The week of February 28, 2016

This wearable wants to test your city’s stress level

By Selena Larson

Does riding the subway to work cause more stress than walking an extra 15 minutes? How do doctors’ stress levels fluctuate on a daily basis? Is it possible for an entire city to destress?

These are some of the questions that Boston-based startup Neumitra could answer. The company founded by neuroscientists created a wearable that monitors stress, and it’s kicking off a comprehensive stress study early next year that will look at an unprecedented set of data: a city’s stress levels.

“One of the clearest deliverables for us will be a real-time, dynamic map of the city of Boston so that anyone can come and understand how do commutes, types of commutes, and places, affect the city of Boston,” Rob Goldberg, neuroscientist and founder of Neumitra, said in an interview with the Kernel. “All the way to different demographic factors, whether it be more or less stressful places for women and men, lower socio-economic status, to different ethnicities or racial groups.”

The United Nations estimates that 66 percent of the world’s population will live in cities by 2050. And cities are home to people more prone to psychological disorders, many of which are affected or caused by stress.

City dwellers have a 21 percent increased risk of anxiety disorders and a 39 percent increased risk of mood disorders, the Guardian reports. But Goldberg said it’s not clear whether cities are the cause of stress, or that more stressed-out people move to or live in cities.

This is the kind of data that could be gleaned as Boston residents connect themselves to Neumitra’s devices and provide that health data to the company and participating organizations.

Goldberg and his colleagues created Neumitra in 2009 while at MIT. Initially, he said, the device was designed to measure and manage anxiety, but because there are many similarities between anxiety and stress, and people didn’t respond well to the term “anxiety,” the goals changed. (For instance, Goldberg said Type A men have trouble thinking they have anxiety.) The device and app are designed to work with wearables and apps already on the market, like fitness bands, activity trackers, and calendars.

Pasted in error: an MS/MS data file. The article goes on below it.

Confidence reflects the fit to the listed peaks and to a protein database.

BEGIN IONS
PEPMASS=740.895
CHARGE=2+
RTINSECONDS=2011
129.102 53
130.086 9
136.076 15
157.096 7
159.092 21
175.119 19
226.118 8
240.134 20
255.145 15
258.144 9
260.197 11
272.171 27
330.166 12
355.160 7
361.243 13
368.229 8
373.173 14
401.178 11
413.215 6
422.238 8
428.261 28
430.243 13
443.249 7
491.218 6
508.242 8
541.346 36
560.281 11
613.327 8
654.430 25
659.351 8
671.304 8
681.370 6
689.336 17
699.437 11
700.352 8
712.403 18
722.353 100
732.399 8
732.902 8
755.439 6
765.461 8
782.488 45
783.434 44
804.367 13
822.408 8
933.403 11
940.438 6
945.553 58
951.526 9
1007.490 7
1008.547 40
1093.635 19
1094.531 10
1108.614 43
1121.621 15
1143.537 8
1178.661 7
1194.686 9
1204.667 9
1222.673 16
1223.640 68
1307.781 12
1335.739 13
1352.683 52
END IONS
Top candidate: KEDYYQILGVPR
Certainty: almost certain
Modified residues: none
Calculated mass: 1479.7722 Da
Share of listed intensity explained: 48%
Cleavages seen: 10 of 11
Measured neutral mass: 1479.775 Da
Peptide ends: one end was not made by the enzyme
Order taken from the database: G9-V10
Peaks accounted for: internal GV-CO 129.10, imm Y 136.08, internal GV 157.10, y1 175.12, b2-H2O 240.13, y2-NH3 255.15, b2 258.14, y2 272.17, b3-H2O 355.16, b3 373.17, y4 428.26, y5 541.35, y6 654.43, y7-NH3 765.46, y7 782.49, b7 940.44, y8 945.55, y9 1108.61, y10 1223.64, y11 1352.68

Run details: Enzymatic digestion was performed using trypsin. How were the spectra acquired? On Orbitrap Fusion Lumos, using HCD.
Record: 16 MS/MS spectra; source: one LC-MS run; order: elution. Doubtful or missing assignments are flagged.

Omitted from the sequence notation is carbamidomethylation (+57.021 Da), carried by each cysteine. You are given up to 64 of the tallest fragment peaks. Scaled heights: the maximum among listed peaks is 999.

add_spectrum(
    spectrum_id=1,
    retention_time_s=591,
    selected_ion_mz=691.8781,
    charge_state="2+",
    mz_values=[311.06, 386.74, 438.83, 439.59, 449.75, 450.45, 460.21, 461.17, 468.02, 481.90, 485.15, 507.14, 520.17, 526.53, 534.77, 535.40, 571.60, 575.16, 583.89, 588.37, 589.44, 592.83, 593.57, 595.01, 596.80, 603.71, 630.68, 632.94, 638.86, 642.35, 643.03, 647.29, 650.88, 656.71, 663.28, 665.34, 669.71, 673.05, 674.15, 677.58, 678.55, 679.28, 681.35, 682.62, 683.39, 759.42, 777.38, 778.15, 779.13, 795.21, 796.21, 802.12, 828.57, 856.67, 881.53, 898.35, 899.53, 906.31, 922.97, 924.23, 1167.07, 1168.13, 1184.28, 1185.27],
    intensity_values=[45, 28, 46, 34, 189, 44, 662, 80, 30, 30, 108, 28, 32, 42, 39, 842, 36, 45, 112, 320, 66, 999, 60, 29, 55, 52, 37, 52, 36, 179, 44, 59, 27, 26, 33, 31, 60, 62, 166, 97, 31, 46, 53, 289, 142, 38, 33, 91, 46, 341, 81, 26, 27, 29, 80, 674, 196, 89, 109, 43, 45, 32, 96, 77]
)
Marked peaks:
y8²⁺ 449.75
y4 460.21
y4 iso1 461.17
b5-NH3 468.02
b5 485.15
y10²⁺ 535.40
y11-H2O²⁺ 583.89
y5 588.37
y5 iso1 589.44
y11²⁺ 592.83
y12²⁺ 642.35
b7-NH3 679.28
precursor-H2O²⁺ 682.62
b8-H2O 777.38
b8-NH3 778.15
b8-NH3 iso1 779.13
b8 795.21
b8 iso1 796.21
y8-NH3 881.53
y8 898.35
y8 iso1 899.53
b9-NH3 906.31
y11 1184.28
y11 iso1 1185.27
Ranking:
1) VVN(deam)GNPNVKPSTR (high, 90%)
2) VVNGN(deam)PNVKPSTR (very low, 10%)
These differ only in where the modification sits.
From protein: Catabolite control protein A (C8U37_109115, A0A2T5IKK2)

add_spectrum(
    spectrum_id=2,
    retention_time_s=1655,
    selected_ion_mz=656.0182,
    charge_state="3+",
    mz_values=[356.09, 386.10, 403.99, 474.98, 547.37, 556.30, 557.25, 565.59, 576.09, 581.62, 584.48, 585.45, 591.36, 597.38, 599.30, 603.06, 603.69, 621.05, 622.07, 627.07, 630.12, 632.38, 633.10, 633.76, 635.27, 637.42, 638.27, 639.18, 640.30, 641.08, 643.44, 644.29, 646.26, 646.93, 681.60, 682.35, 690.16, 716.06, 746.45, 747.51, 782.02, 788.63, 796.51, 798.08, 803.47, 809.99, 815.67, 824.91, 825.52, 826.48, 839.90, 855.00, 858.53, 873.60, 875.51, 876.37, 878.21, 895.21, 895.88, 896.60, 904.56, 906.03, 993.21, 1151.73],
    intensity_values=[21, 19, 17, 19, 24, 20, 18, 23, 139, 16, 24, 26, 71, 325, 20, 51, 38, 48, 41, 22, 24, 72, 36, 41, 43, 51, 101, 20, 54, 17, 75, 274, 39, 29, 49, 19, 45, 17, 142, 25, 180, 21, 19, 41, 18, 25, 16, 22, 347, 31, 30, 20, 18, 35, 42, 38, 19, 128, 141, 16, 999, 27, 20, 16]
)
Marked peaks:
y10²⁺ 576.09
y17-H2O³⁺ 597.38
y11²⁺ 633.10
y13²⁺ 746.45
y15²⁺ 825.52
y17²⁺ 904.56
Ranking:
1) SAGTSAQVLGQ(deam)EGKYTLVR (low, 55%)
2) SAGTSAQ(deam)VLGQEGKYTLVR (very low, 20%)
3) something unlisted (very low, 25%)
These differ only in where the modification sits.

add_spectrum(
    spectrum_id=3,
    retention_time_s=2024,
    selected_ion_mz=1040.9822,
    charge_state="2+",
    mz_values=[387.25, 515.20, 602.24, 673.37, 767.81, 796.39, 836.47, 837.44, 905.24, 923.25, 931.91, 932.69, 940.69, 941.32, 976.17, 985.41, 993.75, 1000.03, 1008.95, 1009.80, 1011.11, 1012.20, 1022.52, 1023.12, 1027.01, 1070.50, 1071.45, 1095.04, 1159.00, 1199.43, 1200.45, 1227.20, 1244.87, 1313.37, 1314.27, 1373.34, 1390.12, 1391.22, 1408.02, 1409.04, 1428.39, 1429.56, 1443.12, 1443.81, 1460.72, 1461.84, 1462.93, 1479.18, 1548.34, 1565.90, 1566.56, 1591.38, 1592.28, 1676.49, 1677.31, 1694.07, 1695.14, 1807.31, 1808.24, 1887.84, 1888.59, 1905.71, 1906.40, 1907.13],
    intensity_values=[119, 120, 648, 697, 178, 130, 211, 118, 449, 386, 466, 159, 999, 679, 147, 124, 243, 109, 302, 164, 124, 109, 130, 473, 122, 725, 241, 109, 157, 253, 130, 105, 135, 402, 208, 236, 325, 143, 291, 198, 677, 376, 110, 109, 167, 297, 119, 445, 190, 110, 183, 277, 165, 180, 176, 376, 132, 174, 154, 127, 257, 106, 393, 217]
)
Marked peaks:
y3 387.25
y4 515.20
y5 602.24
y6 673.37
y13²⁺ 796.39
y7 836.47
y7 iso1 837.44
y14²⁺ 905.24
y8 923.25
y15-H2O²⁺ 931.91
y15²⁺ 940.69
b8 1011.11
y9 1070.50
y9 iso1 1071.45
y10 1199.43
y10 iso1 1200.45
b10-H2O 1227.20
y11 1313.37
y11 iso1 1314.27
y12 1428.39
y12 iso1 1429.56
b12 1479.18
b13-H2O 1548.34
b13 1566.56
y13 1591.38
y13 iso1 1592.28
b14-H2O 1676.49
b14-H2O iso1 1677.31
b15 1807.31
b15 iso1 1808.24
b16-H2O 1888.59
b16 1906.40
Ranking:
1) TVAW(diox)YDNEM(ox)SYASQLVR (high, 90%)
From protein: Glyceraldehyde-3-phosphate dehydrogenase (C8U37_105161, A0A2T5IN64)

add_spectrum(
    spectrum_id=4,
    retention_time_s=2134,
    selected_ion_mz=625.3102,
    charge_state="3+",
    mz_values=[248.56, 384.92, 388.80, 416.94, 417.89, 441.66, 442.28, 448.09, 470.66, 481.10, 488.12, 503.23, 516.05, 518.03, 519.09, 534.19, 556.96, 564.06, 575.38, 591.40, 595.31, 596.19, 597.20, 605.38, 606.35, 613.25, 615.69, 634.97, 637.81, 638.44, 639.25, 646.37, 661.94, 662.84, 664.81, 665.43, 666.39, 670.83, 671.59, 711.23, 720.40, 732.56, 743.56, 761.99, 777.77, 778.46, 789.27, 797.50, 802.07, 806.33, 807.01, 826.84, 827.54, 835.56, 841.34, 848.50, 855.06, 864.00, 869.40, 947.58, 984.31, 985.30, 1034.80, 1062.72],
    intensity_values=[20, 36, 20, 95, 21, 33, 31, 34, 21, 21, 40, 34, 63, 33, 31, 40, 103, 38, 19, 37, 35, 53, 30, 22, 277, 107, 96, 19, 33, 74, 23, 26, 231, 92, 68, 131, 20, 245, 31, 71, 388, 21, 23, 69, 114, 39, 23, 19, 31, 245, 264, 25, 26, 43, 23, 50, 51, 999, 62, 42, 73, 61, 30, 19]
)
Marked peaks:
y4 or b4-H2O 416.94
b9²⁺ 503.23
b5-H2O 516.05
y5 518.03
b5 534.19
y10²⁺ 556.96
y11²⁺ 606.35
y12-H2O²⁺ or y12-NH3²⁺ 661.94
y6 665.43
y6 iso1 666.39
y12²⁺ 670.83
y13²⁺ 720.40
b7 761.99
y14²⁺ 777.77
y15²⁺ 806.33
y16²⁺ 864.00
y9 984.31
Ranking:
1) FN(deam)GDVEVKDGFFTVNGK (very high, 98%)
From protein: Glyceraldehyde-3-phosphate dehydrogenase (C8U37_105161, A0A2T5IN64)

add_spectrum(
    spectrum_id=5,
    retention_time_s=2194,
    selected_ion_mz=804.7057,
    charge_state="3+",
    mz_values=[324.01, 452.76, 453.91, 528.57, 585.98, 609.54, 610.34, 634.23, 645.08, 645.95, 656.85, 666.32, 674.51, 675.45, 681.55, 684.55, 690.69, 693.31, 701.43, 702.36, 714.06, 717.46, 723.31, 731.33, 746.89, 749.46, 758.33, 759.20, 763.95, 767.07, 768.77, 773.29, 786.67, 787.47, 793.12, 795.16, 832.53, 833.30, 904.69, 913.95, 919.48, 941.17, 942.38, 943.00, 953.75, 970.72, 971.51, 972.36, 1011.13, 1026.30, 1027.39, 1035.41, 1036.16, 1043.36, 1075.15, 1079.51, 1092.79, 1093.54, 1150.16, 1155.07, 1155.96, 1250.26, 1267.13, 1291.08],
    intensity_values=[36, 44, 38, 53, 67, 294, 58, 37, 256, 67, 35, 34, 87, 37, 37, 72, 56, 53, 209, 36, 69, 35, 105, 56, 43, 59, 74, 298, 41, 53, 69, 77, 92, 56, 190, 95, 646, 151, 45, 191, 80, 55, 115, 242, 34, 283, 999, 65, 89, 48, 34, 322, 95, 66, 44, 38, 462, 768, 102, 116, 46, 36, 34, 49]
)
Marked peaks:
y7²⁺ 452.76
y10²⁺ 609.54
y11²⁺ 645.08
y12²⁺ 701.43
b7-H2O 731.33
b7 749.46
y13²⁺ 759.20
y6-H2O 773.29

The device measures four signals to monitor the physiology of stress: temperature, motion, heart rate, and galvanic skin response, or the varying ability of skin, affected by minute amounts of perspiration, to conduct electricity. It collects and analyzes this data 10 times per second, Goldberg said. And by integrating with your calendar and GPS, it can build a complete picture of the stresses in your life.

Rob Goldberg

The initial participants will include police officers, students, veterans, as well as nurses and doctors from Boston’s two largest hospitals. At its start in early 2016, at least 1,000 participants will be involved. Goldberg said the goal is to ultimately enlist 5,209 people to be involved for a prolonged period of time, a number that mirrors the data set for the Framingham Heart Study, a research effort in Massachusetts that began in 1948. The study was groundbreaking at the time, monitoring factors and characteristics of cardiovascular disease in 5,209 men and women, and it continues to this day.

By taking a look at high-stress jobs like those in the medical field, both Neumitra and the hospitals involved will be able to better understand the mental health of healthcare workers.

“I have not seen this type of study before in the literature. It adds a lot actually,” Dr. Roy Phitayakorn, assistant professor of surgery at Harvard Medical School and director of surgical education research at Massachusetts General Hospital (which will be participating in the study), told the Boston Globe. “It’s very concerning to us because what we’ve found in our study is that people are very poor at evaluating their own stress.”

Neumitra is working with companies, healthcare and educational organizations, and securing grants from science and tech investors in order to ensure average Boston citizens perhaps unable to afford luxuries like fitness trackers—not just privileged techies—can use the devices and contribute to the study to understand their health.